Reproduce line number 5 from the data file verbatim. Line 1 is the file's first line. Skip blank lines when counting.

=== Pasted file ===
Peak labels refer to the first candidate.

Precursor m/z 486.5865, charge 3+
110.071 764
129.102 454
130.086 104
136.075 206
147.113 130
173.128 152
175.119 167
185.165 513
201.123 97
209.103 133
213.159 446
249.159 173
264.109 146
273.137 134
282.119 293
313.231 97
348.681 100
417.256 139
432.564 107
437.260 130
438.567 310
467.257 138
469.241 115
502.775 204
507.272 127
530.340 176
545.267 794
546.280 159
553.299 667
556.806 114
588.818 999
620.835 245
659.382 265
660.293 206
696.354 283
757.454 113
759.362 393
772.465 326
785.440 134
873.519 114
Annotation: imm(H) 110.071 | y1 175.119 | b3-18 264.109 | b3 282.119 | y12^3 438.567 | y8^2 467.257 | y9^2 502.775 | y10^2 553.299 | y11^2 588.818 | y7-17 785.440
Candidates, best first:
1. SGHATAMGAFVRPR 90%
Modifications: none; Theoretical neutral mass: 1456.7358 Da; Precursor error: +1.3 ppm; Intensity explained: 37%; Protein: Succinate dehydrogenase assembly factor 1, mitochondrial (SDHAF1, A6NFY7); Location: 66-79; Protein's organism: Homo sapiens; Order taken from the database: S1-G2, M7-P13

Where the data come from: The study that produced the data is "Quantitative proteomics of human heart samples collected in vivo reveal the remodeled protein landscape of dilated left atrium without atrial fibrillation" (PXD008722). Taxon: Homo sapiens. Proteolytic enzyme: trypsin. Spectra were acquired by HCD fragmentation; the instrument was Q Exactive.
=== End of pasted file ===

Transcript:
130.086 104